Thymus Organoids Restore Immune Function in Mice

Researchers here demonstrate restoration of immune function in mice via transplant of tissue engineered thymus-like organoids, one of a number of lines of research that aims to restore thymic function to boost the aging immune system. A sizable part of the age-related decline of the adaptive immune system arises from a problem of supply: there are no longer enough naive T cells to mount an effective response to new threats.

Some potential approaches to solving this problem involve dealing with issues that reduce the naive T cell population, while others focus on increasing the supply of new T cells. The thymus plays a vital role in the generation of new T cells, and is very active in early life, but withers away upon reaching adulthood in a process known as thymic involution, reducing the supply of immune cells to a trickle. Thus placing new thymic tissue with youthful characteristics into old individuals should be a way to generate more T cells - a straightforward transplant works, for example:

One of the major obstacles in organ transplantation is to establish immune tolerance of allografts. Although immunosuppressive drugs can prevent graft rejection to a certain degree, their efficacies are limited, transient, and associated with severe side effects. Induction of thymic central tolerance to allografts remains challenging, largely because of the difficulty of maintaining donor thymic epithelial cells in vitro to allow successful bioengineering.

Here, the authors show that three-dimensional scaffolds generated from decellularized mouse thymus can support thymic epithelial cell survival in culture and maintain their unique molecular properties. When transplanted into athymic nude mice, the bioengineered thymus organoids effectively promoted homing of lymphocyte progenitors and supported thymopoiesis. Nude mice transplanted with thymus organoids promptly rejected skin allografts and were able to mount antigen-specific humoral responses on immunization. Notably, tolerance to skin allografts was achieved by transplanting thymus organoids constructed with either thymic epithelial cells coexpressing both syngeneic and allogenic major histocompatibility complexes, or mixtures of donor and recipient thymic epithelial cells.

Our results demonstrate the technical feasibility of restoring thymic function with bioengineered thymus organoids and highlight the clinical implications of this thymus reconstruction technique in organ transplantation and regenerative medicine.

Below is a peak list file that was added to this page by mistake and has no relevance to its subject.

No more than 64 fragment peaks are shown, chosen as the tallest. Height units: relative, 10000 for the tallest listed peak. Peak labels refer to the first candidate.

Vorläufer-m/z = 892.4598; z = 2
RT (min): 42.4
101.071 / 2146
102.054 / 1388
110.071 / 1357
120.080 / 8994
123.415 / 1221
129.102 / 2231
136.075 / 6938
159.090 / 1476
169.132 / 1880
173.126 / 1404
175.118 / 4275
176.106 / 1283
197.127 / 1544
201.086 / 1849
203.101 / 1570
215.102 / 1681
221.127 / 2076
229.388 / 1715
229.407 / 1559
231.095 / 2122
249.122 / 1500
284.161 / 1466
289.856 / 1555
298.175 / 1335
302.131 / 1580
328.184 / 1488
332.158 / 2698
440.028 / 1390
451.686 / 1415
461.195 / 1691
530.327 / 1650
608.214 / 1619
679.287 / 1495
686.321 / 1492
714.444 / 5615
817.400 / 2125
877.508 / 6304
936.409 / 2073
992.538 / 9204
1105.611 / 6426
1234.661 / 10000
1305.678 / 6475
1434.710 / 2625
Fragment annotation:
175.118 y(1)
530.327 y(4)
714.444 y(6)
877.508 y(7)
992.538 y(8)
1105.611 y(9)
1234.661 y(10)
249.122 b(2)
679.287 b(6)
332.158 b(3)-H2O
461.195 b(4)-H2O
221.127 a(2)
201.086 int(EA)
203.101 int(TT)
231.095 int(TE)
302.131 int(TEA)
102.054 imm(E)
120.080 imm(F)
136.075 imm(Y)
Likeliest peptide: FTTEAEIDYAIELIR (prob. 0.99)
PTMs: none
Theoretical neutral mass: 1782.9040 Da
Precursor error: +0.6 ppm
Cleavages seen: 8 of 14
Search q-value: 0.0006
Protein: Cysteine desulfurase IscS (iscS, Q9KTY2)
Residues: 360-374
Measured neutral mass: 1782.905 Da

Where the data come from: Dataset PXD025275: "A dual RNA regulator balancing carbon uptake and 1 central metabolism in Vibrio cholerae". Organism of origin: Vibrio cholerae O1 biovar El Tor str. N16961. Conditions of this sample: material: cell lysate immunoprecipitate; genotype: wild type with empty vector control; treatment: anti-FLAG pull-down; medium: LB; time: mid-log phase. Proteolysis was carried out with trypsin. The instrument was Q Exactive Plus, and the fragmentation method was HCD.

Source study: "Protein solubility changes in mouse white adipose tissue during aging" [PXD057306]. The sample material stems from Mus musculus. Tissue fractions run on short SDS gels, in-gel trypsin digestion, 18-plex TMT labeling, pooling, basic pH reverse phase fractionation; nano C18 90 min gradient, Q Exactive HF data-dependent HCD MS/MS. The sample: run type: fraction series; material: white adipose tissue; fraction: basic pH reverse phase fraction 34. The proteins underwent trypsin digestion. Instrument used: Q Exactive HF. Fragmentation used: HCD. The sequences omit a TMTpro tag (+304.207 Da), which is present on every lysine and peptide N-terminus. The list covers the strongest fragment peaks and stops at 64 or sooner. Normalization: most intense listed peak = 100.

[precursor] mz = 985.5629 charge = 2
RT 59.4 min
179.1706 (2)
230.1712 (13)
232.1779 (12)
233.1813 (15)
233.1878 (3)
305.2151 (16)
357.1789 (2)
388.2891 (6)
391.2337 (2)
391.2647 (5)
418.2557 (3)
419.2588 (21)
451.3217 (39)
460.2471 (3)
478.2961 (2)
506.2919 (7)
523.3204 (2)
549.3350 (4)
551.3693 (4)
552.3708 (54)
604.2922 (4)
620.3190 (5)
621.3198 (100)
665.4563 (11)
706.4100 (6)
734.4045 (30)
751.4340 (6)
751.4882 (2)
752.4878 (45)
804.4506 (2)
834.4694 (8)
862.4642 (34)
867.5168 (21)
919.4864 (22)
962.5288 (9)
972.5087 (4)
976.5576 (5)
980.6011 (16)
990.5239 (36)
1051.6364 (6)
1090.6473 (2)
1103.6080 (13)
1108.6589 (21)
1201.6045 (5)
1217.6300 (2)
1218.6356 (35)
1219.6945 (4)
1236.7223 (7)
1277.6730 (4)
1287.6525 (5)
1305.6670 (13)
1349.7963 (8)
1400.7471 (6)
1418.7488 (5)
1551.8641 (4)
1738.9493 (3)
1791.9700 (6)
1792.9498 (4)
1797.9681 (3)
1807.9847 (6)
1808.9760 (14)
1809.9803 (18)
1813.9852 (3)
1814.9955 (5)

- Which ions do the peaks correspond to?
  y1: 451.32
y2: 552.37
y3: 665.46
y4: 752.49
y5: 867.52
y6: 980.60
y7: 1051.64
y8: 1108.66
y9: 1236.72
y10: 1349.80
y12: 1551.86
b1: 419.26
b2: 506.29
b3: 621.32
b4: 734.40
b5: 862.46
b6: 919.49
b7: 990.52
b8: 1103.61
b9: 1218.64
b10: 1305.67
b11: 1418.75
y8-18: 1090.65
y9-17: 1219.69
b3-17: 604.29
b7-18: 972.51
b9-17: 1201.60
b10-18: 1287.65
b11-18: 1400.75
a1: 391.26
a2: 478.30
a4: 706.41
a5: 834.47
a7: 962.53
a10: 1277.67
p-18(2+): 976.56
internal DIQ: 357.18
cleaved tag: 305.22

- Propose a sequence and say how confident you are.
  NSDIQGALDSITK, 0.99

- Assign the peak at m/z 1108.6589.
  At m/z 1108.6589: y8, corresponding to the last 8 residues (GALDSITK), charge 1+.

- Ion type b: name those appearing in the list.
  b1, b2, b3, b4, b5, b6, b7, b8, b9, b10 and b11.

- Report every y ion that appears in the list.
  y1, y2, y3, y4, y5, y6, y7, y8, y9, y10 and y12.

Link: http://www.ncbi.nlm.nih.gov/pubmed/25903472

Comments

No lifespan extension in the mice receiving the transplant?

Posted by: Daniel Lemire at July 10th, 2015 2:28 PM

@Daniel Lemire: I'd assume the authors didn't check, since it wasn't a point of interest for them, and running a life span study is hugely expensive in comparison to running a study that only looks at immediate results.

Posted by: Reason at July 10th, 2015 3:22 PM

If you could create a thymus with both donor and thymic epithelial cells to prevent the creation of T cells that recognize the donor organ's MHCs... that would be a big win... and this has now been achieved in mice.

Maybe rather than just undergoing organ transplants, in the future people will also have their thymus removed and replaced with a tolerance enabling one.

Posted by: Jim at July 10th, 2015 4:59 PM

I'm also wondering if you could create non nude xenograft mice models with an immune system and human skin patch using a thymus with a mix of human donor and mouse epithelial cells?

Posted by: Jim at July 10th, 2015 5:30 PM

More directly would be to rejuvenate the stem cell niche in old organs such as the Thymus and allow the stem cells to repair the damage themselves. Irina Conboy has demonstrated this is possible in various tissues using TGF-Beta 1. It is perfectly possible to restore dormant stem cells to work in this manner. Also of note is TGF-beta 1 inhibits telomerase and thus leads to telomere loss too.

I look forward to progress in this field as so far Irina's method has worked in all tissues tested (brain, skin, muscle). It apparently rejuvenates the stem cell niche too which would then allow fresh stem cells to be implanted. I could see this being a viable way to regenerate and top up tissues and organs.

Posted by: Steve H at July 13th, 2015 7:58 AM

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